1. Samurai, do you have an effective way of charting your gains with this method, relative to not using this method? I’ve taken this on lately and, while it seems to be working, it’s difficult to track exactly how well.

  2. Hello,
    Thanks for sharing this information. It truly is priceless! I wanted to get your opinion on putting the monthly investments in Fidelity portfolio advisory service. In this article you mentioned investing after the discovery process. I have initially used fidelity pas but now I have some capital I don’t know how best to proceed in terms of using s&p index funds, motif investing, or adding more to PAS.

  3. lifetimeandmoney

    Great post. I’m going to try out this investment strategy with some of my funds (too bad my investment slugs are not as big as yours!).

  4. BCEastCoast

    Love your site and advice. Opened a 3% CD from Navy Fed Credit Union which I found be cause of one of your readers. I have a Merril Edge Acct but am confused about how to choose the Bonds/Fixed Income / Mutual Funds/ EFTs. I opened this account seperate from my regular investment account because of the low trading cost $6.95 per trade. I purchased some stock on my own but choosing these takes a trained eye. My Roth and IRA are in yet two other places with other brokers. Is is ok to have 4-6 different Investments firms ? The Merril acct I take care of myself.

      1. One year only and they’ll only take $3000 but I thought it was worth it and I found it on your Blog. I’ve really been encouraged bynreadingthis blog for 2 months now — thank you !!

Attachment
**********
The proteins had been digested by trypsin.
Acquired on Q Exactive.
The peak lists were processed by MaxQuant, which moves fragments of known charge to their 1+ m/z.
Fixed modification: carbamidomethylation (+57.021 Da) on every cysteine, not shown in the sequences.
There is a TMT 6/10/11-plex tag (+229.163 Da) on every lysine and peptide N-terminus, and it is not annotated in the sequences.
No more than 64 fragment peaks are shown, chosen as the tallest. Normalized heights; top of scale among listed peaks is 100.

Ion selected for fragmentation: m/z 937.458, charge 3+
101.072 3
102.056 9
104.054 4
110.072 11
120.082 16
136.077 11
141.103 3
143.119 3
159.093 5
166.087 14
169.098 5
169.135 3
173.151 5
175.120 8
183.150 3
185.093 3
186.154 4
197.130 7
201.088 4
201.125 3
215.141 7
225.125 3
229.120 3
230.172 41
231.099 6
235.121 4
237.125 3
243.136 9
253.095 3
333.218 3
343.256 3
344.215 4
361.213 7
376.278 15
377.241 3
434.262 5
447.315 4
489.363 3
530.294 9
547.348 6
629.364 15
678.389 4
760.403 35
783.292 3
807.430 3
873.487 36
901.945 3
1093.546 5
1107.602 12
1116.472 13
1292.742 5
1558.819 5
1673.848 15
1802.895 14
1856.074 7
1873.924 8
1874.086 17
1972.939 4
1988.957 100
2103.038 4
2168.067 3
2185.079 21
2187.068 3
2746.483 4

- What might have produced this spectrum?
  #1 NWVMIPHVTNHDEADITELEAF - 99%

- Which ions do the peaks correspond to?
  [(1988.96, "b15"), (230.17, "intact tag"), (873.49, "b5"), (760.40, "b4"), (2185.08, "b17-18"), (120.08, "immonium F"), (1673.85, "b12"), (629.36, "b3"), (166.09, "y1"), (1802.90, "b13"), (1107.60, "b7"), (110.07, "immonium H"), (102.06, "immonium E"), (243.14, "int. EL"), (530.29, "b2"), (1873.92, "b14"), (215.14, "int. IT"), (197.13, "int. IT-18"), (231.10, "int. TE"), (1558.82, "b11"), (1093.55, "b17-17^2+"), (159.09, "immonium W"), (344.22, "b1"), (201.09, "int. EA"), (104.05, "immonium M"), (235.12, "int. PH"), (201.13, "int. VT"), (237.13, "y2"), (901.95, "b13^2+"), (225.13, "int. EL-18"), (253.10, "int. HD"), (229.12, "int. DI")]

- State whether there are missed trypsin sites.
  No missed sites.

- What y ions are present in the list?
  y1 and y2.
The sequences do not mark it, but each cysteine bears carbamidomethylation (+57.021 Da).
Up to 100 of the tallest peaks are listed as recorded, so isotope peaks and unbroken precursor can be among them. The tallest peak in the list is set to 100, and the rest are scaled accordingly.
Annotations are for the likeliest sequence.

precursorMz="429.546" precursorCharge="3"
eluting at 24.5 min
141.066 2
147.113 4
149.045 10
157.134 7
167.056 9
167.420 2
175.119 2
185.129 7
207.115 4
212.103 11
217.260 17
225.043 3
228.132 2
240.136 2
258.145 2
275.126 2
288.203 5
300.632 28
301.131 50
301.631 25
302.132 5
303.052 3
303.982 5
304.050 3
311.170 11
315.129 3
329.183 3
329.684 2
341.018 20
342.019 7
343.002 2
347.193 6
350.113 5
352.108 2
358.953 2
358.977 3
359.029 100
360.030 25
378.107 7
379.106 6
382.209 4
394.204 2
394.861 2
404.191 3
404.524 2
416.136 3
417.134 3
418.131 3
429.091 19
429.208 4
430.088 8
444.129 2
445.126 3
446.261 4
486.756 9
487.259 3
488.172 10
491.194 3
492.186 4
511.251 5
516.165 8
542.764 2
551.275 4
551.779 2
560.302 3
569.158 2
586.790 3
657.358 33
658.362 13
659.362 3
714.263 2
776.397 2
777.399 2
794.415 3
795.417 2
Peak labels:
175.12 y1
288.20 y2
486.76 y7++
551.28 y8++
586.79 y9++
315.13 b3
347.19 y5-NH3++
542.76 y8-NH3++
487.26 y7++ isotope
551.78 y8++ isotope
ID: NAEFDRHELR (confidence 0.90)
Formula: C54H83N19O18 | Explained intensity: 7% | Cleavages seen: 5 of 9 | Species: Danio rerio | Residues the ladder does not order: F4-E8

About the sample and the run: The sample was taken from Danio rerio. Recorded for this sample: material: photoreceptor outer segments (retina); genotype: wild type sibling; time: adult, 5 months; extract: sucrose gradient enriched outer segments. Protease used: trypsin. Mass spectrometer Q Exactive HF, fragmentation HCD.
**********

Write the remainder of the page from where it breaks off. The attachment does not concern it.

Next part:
5. Hi Sam

    I am really enjoying your blog posts thank you. I have been using Personal Capital’s free services for about 6 months now and really like it. I have an advisor and accounts with Ameriprise. I have been discussing Personal Capitals wealth management accounts with them and am considering a change. I know that many people feel their fees are too high. I need to balance fees with the advice and returns that I am getting. Do you have an opinion on Personal Capitals wealth management program?

  6. Great article Sam! I really liked your idea of setting aside an excess capital deployment strategy to take advantage of market corrections. I’m also curious about your thoughts on two things:

    (1) Do you use a metric / thumb-rule such as the CAPE ratio (or something else) to decide whether to invest in the market on a given month or use that money for other things, like building your cash balance or paying down a portion of your mortgage?